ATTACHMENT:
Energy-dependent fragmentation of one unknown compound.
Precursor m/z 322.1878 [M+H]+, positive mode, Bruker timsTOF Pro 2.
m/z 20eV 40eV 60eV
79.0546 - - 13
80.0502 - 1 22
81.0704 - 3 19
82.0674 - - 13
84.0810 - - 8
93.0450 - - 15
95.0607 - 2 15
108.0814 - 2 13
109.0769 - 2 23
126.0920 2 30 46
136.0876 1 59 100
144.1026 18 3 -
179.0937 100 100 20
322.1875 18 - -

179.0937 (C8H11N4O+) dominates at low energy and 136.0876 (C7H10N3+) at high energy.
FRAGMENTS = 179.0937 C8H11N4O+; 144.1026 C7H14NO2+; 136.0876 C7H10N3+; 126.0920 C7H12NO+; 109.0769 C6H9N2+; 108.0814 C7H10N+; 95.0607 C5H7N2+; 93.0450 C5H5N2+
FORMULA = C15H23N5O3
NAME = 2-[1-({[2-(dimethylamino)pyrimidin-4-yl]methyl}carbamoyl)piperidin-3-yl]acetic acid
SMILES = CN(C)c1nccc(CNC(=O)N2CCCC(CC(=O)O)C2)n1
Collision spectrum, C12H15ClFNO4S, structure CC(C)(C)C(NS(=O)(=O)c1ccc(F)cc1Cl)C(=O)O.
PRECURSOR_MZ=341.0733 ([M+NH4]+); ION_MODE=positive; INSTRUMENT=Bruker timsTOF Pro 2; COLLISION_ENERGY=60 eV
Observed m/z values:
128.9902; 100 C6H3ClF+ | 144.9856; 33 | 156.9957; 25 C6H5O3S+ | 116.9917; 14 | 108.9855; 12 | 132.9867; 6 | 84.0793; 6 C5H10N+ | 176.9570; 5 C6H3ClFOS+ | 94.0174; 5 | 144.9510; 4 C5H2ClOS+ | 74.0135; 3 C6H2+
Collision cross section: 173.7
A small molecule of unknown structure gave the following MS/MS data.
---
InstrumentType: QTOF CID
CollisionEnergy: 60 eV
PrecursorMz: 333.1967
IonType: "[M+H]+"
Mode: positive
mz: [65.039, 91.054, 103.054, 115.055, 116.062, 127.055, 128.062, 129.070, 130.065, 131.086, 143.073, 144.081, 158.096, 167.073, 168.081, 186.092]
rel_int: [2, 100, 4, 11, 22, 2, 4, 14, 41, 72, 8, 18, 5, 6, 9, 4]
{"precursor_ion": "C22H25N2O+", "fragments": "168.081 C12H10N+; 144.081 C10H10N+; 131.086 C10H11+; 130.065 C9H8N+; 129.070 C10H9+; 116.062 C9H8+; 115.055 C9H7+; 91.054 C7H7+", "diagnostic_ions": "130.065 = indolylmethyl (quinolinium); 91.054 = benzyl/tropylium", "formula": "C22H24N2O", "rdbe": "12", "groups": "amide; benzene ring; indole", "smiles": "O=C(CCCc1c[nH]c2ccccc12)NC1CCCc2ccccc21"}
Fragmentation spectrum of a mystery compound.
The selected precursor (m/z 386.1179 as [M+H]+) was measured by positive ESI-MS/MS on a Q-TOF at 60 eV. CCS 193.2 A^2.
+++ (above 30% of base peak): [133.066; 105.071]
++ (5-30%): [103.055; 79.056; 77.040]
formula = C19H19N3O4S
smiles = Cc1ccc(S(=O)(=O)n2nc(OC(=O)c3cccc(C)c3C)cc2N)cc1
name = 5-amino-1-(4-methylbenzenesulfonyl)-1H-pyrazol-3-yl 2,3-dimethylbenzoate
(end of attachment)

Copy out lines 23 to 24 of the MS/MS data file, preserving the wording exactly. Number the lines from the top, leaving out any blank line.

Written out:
Collision spectrum, C12H15ClFNO4S, structure CC(C)(C)C(NS(=O)(=O)c1ccc(F)cc1Cl)C(=O)O.
PRECURSOR_MZ=341.0733 ([M+NH4]+); ION_MODE=positive; INSTRUMENT=Bruker timsTOF Pro 2; COLLISION_ENERGY=60 eV